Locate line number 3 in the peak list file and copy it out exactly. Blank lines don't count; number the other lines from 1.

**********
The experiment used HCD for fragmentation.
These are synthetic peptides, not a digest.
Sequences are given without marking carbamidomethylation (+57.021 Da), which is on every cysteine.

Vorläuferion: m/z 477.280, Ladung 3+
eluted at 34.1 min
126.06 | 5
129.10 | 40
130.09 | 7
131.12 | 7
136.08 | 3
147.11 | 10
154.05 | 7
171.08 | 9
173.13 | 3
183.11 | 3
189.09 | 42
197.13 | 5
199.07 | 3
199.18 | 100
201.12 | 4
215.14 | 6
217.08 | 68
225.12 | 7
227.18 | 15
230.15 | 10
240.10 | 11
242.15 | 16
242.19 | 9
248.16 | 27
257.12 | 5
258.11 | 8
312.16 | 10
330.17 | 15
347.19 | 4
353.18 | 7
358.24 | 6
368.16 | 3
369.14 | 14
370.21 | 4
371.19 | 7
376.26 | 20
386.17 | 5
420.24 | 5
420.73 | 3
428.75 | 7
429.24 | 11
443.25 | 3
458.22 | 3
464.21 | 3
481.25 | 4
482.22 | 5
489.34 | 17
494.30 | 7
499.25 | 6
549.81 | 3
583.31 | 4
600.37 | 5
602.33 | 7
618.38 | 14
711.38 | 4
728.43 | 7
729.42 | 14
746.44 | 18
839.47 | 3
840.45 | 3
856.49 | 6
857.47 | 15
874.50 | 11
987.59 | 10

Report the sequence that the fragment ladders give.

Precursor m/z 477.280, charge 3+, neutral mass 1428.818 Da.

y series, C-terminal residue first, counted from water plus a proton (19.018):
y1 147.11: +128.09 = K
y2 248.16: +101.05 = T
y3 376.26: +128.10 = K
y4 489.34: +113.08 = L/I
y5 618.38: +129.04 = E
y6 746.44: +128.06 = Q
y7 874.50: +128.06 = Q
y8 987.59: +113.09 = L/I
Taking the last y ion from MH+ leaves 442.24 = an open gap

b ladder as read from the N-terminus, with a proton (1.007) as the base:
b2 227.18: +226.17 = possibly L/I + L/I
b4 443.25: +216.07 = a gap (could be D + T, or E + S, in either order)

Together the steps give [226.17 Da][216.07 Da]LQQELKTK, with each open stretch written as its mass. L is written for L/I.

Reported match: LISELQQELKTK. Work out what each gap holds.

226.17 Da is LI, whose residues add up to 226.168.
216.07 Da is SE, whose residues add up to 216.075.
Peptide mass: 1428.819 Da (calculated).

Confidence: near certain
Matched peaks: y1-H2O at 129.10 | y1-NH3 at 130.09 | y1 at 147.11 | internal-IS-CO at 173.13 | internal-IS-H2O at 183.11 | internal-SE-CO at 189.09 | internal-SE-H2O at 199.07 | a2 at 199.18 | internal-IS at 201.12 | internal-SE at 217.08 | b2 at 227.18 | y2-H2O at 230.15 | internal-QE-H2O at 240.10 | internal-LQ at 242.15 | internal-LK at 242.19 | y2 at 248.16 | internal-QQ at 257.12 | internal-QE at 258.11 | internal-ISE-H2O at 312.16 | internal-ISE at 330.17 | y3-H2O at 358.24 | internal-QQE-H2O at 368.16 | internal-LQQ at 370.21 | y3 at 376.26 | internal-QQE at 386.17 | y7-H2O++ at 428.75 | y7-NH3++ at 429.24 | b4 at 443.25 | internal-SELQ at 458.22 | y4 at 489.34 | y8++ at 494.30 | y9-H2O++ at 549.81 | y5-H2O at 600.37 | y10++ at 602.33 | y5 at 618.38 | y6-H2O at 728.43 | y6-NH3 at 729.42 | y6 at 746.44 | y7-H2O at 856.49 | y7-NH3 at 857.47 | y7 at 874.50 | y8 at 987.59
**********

Sequences are given without marking carbamidomethylation (+57.021 Da), which is on every cysteine.